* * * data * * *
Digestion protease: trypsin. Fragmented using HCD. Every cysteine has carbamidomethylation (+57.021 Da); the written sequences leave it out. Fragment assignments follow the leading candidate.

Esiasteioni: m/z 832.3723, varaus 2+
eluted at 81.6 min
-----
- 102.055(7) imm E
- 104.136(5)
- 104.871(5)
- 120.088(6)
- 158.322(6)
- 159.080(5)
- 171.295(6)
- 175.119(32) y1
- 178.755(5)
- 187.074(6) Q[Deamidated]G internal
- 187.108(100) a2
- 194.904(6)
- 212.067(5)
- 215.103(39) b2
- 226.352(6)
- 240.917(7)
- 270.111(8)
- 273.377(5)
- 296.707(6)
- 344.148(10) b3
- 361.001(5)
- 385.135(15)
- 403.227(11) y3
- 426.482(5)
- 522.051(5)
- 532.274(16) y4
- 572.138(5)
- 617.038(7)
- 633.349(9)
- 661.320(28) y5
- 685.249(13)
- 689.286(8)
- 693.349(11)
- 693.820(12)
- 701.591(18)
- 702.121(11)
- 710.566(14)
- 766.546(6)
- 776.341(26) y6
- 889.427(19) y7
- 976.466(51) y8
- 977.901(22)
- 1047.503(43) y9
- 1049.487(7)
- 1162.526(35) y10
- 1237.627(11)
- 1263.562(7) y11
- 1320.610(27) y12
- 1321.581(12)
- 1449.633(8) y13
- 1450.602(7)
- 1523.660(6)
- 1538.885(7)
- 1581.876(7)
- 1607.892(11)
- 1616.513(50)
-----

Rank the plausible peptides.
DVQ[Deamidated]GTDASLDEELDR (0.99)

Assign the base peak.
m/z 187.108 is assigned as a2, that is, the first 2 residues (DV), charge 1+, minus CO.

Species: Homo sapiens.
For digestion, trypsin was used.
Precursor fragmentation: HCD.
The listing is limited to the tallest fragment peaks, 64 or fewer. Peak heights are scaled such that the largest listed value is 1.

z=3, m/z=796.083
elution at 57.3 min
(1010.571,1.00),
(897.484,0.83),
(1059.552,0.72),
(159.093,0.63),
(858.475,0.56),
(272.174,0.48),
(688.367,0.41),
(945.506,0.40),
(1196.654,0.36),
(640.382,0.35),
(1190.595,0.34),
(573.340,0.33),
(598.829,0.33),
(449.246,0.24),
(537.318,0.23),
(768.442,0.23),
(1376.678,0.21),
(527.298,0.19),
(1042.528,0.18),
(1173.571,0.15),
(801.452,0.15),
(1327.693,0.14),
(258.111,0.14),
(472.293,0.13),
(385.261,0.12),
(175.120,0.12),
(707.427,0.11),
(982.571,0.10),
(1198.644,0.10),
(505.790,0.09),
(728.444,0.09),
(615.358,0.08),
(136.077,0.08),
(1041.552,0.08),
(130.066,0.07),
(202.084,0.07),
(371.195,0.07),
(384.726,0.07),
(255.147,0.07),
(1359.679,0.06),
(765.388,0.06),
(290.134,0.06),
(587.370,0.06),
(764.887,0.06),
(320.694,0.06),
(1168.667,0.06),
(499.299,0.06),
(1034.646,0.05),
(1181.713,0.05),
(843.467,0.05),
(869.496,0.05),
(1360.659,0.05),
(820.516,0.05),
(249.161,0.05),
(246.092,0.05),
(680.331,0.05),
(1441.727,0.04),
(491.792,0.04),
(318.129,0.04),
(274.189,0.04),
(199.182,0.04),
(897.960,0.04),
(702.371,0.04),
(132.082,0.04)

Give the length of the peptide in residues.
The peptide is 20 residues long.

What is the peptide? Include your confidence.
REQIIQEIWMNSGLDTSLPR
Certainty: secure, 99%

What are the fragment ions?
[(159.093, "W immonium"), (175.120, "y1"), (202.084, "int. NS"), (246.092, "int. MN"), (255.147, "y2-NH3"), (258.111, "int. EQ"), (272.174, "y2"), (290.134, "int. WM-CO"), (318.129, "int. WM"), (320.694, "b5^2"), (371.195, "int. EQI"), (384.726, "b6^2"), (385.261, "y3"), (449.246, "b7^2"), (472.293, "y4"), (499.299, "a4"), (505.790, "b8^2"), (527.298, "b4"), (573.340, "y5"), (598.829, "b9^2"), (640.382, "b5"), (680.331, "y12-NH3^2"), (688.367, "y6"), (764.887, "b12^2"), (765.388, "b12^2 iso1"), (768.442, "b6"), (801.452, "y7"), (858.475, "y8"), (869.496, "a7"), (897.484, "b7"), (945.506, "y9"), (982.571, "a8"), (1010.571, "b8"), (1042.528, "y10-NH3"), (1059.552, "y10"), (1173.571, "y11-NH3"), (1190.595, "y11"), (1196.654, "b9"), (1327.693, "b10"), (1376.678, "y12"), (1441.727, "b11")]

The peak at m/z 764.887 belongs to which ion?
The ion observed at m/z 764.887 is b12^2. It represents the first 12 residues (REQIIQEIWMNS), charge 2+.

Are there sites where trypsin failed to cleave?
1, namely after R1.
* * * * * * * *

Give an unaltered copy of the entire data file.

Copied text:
Digestion protease: trypsin. Fragmented using HCD. Every cysteine has carbamidomethylation (+57.021 Da); the written sequences leave it out. Fragment assignments follow the leading candidate.

Esiasteioni: m/z 832.3723, varaus 2+
eluted at 81.6 min
-----
- 102.055(7) imm E
- 104.136(5)
- 104.871(5)
- 120.088(6)
- 158.322(6)
- 159.080(5)
- 171.295(6)
- 175.119(32) y1
- 178.755(5)
- 187.074(6) Q[Deamidated]G internal
- 187.108(100) a2
- 194.904(6)
- 212.067(5)
- 215.103(39) b2
- 226.352(6)
- 240.917(7)
- 270.111(8)
- 273.377(5)
- 296.707(6)
- 344.148(10) b3
- 361.001(5)
- 385.135(15)
- 403.227(11) y3
- 426.482(5)
- 522.051(5)
- 532.274(16) y4
- 572.138(5)
- 617.038(7)
- 633.349(9)
- 661.320(28) y5
- 685.249(13)
- 689.286(8)
- 693.349(11)
- 693.820(12)
- 701.591(18)
- 702.121(11)
- 710.566(14)
- 766.546(6)
- 776.341(26) y6
- 889.427(19) y7
- 976.466(51) y8
- 977.901(22)
- 1047.503(43) y9
- 1049.487(7)
- 1162.526(35) y10
- 1237.627(11)
- 1263.562(7) y11
- 1320.610(27) y12
- 1321.581(12)
- 1449.633(8) y13
- 1450.602(7)
- 1523.660(6)
- 1538.885(7)
- 1581.876(7)
- 1607.892(11)
- 1616.513(50)
-----

Rank the plausible peptides.
DVQ[Deamidated]GTDASLDEELDR (0.99)

Assign the base peak.
m/z 187.108 is assigned as a2, that is, the first 2 residues (DV), charge 1+, minus CO.

Species: Homo sapiens.
For digestion, trypsin was used.
Precursor fragmentation: HCD.
The listing is limited to the tallest fragment peaks, 64 or fewer. Peak heights are scaled such that the largest listed value is 1.

z=3, m/z=796.083
elution at 57.3 min
(1010.571,1.00),
(897.484,0.83),
(1059.552,0.72),
(159.093,0.63),
(858.475,0.56),
(272.174,0.48),
(688.367,0.41),
(945.506,0.40),
(1196.654,0.36),
(640.382,0.35),
(1190.595,0.34),
(573.340,0.33),
(598.829,0.33),
(449.246,0.24),
(537.318,0.23),
(768.442,0.23),
(1376.678,0.21),
(527.298,0.19),
(1042.528,0.18),
(1173.571,0.15),
(801.452,0.15),
(1327.693,0.14),
(258.111,0.14),
(472.293,0.13),
(385.261,0.12),
(175.120,0.12),
(707.427,0.11),
(982.571,0.10),
(1198.644,0.10),
(505.790,0.09),
(728.444,0.09),
(615.358,0.08),
(136.077,0.08),
(1041.552,0.08),
(130.066,0.07),
(202.084,0.07),
(371.195,0.07),
(384.726,0.07),
(255.147,0.07),
(1359.679,0.06),
(765.388,0.06),
(290.134,0.06),
(587.370,0.06),
(764.887,0.06),
(320.694,0.06),
(1168.667,0.06),
(499.299,0.06),
(1034.646,0.05),
(1181.713,0.05),
(843.467,0.05),
(869.496,0.05),
(1360.659,0.05),
(820.516,0.05),
(249.161,0.05),
(246.092,0.05),
(680.331,0.05),
(1441.727,0.04),
(491.792,0.04),
(318.129,0.04),
(274.189,0.04),
(199.182,0.04),
(897.960,0.04),
(702.371,0.04),
(132.082,0.04)

Give the length of the peptide in residues.
The peptide is 20 residues long.

What is the peptide? Include your confidence.
REQIIQEIWMNSGLDTSLPR
Certainty: secure, 99%

What are the fragment ions?
[(159.093, "W immonium"), (175.120, "y1"), (202.084, "int. NS"), (246.092, "int. MN"), (255.147, "y2-NH3"), (258.111, "int. EQ"), (272.174, "y2"), (290.134, "int. WM-CO"), (318.129, "int. WM"), (320.694, "b5^2"), (371.195, "int. EQI"), (384.726, "b6^2"), (385.261, "y3"), (449.246, "b7^2"), (472.293, "y4"), (499.299, "a4"), (505.790, "b8^2"), (527.298, "b4"), (573.340, "y5"), (598.829, "b9^2"), (640.382, "b5"), (680.331, "y12-NH3^2"), (688.367, "y6"), (764.887, "b12^2"), (765.388, "b12^2 iso1"), (768.442, "b6"), (801.452, "y7"), (858.475, "y8"), (869.496, "a7"), (897.484, "b7"), (945.506, "y9"), (982.571, "a8"), (1010.571, "b8"), (1042.528, "y10-NH3"), (1059.552, "y10"), (1173.571, "y11-NH3"), (1190.595, "y11"), (1196.654, "b9"), (1327.693, "b10"), (1376.678, "y12"), (1441.727, "b11")]

The peak at m/z 764.887 belongs to which ion?
The ion observed at m/z 764.887 is b12^2. It represents the first 12 residues (REQIIQEIWMNS), charge 2+.

Are there sites where trypsin failed to cleave?
1, namely after R1.